Most of our exposure to air pollution happens indoors
You may have seen the before-and-after-lockdown photos of major cities that appear to show dramatic changes in air quality. In one, the India Gate war memorial in New Delhi is barely visible amid the smog. Then, during lockdown, it’s clearly visible in all its red Bharatpur-stone grandness.
Getting vehicles off the road may do wonders for smog, but there’s more to air pollution than that. The shift away from vehicles powered by fossil fuels and the improvement of outdoor air quality in urban areas, combined with changes to buildings and lifestyles, means that indoor air pollution will become much more important in the future. And there aren’t many easy answers about how much of a risk this will create–or how to address it.
Vehicles have been a dominant source of air pollutants for decades. But the century-long dominance of petroleum-based fuels is drawing to an end with the increasingly rapid rollout of electric vehicles. A consequence of this will be a fall in concentrations of highly reactive gases called nitrogen oxides, which actually neutralize another pollutant from industrial sources, ozone. So, fewer petrol- and diesel-fueled cars, coupled with lower emissions from those that remain, could actually result in higher ozone concentrations in urban areas.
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Unlike way up in the stratosphere where ozone plays an important role in protecting us from harmful ultraviolet radiation, at the surface, it can act as a respiratory pollutant. This property makes life difficult for those with respiratory illnesses, such as asthma and bronchitis.
But we are not just exposed to ozone outdoors; it can also move indoors through windows, doors, and cracks in buildings. So it follows that if ozone concentrations increase outdoors, they will also increase indoors. Indeed, computer models predicted that during lockdown, indoor ozone concentrations would increase by 50%.
Once indoors, ozone reacts with the many chemicals that are emitted from common indoor activities, such as cleaning, to form new air pollutants, some of which are harmful to our health.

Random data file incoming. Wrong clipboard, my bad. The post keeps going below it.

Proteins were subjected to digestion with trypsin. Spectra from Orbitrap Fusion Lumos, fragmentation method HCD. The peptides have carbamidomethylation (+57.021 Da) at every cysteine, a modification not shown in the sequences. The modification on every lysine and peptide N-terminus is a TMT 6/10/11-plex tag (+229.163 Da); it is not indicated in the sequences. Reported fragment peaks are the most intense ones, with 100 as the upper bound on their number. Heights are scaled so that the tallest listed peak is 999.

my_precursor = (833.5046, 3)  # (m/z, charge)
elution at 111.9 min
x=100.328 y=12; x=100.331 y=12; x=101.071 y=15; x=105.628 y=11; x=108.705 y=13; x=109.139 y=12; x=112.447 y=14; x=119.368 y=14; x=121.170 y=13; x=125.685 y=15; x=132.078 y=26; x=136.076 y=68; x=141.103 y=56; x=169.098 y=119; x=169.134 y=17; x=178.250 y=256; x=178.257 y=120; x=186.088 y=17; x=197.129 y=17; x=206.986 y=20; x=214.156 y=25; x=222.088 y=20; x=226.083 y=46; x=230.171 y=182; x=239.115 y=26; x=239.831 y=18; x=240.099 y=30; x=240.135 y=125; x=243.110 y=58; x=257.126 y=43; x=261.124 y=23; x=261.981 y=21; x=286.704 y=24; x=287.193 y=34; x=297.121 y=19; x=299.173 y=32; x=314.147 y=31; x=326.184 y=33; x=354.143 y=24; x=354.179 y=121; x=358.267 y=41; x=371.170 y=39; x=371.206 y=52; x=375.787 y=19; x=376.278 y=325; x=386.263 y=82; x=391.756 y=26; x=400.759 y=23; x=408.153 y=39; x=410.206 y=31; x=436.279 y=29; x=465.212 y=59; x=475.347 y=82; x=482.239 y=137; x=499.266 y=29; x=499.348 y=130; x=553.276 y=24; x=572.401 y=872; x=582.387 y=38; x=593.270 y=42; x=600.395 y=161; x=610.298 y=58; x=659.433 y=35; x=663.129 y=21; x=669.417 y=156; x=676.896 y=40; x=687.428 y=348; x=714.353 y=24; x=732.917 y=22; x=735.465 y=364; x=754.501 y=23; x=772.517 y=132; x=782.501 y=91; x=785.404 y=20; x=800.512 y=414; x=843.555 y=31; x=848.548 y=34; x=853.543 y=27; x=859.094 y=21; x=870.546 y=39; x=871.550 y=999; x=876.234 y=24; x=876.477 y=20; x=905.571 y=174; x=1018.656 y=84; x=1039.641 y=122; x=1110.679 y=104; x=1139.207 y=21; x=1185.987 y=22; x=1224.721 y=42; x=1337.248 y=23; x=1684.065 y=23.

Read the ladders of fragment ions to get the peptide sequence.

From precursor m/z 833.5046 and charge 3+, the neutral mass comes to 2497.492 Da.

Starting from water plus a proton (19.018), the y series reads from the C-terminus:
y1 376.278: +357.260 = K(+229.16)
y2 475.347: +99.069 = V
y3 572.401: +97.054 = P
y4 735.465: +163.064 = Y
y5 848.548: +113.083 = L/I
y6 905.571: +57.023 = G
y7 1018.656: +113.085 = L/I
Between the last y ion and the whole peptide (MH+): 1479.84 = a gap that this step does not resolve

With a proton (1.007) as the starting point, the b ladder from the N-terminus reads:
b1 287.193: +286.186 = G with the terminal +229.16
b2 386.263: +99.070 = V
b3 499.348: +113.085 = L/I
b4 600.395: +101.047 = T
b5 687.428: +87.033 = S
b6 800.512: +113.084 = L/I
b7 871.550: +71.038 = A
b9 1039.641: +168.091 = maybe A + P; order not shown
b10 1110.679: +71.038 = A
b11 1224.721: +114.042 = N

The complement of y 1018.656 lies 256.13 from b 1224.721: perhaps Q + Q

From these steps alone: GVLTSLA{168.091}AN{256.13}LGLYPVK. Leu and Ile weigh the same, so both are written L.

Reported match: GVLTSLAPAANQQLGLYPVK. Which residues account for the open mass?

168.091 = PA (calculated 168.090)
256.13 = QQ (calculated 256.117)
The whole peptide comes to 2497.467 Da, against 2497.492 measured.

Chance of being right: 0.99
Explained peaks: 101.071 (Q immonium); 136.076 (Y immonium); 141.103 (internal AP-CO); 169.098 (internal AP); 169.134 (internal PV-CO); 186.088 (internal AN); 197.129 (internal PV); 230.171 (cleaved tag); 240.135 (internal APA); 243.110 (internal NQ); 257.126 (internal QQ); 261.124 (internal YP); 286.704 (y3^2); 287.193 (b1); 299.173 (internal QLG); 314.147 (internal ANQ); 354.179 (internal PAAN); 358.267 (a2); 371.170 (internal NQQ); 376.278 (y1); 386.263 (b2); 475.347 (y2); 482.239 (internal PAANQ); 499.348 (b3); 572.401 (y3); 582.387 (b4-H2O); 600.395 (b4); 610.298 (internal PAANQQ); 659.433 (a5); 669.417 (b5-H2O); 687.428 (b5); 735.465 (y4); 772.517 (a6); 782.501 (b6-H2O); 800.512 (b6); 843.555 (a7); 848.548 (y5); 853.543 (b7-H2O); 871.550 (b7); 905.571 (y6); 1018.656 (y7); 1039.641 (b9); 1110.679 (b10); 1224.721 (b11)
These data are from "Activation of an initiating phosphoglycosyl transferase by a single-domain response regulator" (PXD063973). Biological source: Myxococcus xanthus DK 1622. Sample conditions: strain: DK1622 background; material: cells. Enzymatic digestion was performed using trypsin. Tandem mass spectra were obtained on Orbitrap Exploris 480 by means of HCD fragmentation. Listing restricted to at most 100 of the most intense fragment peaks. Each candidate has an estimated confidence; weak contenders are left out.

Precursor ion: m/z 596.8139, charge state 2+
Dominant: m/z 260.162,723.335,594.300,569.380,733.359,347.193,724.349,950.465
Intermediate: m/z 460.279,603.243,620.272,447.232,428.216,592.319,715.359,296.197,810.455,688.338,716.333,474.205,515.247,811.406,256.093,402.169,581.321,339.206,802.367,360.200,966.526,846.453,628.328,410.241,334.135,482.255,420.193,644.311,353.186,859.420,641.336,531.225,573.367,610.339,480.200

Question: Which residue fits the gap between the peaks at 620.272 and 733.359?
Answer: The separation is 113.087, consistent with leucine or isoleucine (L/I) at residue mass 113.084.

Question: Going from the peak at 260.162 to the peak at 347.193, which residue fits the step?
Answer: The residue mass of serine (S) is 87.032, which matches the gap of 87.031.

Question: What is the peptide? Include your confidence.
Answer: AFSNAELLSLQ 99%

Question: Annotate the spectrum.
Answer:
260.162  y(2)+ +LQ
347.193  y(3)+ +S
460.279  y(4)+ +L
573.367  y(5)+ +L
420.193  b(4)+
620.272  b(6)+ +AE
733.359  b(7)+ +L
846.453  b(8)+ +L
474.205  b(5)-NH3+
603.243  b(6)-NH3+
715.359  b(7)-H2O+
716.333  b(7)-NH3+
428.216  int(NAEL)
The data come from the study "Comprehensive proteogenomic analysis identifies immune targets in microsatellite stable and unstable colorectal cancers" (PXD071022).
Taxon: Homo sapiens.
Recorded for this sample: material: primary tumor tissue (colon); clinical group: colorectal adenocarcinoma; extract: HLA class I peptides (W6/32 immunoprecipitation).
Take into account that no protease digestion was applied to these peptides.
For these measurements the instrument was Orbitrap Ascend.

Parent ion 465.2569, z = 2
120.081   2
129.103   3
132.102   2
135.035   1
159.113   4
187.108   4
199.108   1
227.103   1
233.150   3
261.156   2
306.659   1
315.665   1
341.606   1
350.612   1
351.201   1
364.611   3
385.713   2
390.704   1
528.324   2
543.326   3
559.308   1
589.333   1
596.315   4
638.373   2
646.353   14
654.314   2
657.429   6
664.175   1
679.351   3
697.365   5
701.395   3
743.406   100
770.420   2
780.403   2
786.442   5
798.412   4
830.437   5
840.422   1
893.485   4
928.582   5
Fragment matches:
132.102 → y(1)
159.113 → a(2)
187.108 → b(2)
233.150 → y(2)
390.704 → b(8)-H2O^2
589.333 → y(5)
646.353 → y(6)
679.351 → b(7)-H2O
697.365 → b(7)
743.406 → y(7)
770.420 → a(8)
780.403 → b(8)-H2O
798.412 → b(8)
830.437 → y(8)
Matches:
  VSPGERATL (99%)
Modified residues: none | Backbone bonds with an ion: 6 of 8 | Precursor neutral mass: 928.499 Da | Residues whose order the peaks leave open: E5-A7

However, indoor ozone is not the only problem. There are many sources of air pollution indoors. When we cook, particularly with natural gas, and when frying meat at high temperatures, we produce nitrogen oxides and particulate matter. Cleaning can produce fragrance compounds (called volatile organic compounds) as well as particulate matter. Burning candles can also produce nitrogen oxides and particulate matter, and also volatile organic compounds if scented.
Some of these compounds are emitted directly and some of them can further react—such as with ozone—to form new air pollutants. Consequently, indoor air quality depends largely on indoor activities and how well-ventilated a building is.
Over the last 50 years or so, buildings have become more airtight with increased energy efficiency measures—a trend that is likely to continue. Over the same period, people in many countries have been spending an increasing amount of time indoors—in homes, commuting or at work. Children in the UK were recently estimated to be spending only just over an hour outdoors each day. As a result, most of our exposure to air pollution happens indoors, even if the pollutants are formed outdoors.
Yet while ventilation will dilute emissions from indoor sources, it will also allow more ozone indoors that could initiate chemical reactions. It is clearly a complex picture.
Air pollution exposure is complex and dynamic
Altering sources of air pollution may reduce the concentration of some pollutants, but could increase those of other pollutants, such as ozone. We are exposed to air pollution outdoors and indoors and to mixtures of different air pollutants in each. Even on the same street in identical houses, exposure is likely to differ in the individual houses because of the different behavior within.
The main health effects associated with air pollutants are either from long-term exposure, such as cardiovascular and respiratory diseases and lung cancer, or arise from short-term exposure, such as damaging the lungs or exacerbating asthma. Although we understand the health effects of some air pollutants, such as nitrogen dioxide and particulate matter reasonably well, for many airborne pollutants, there is little or no information on how they affect our health.
This absence of information is particularly acute for indoors, where research lags that of outdoor air quality significantly. For instance, indoor air particulate matter is formed or emitted during cooking, and it would be useful to know whether the toxicity of these particles is greater or less than common sources outdoors, such as motor vehicles.
All this means, improving outdoor air quality will not necessarily reduce our overall exposure to air pollution. An important future step is to get a better understanding of our total exposure to air pollution, particularly of that indoors, and its effects on our health.
Nicola Carslaw is a professor of indoor air chemistry at the University of York and David Carslaw is a reader in chemistry at the University of York. This article is republished from The Conversation under a Creative Commons license. Read the original article.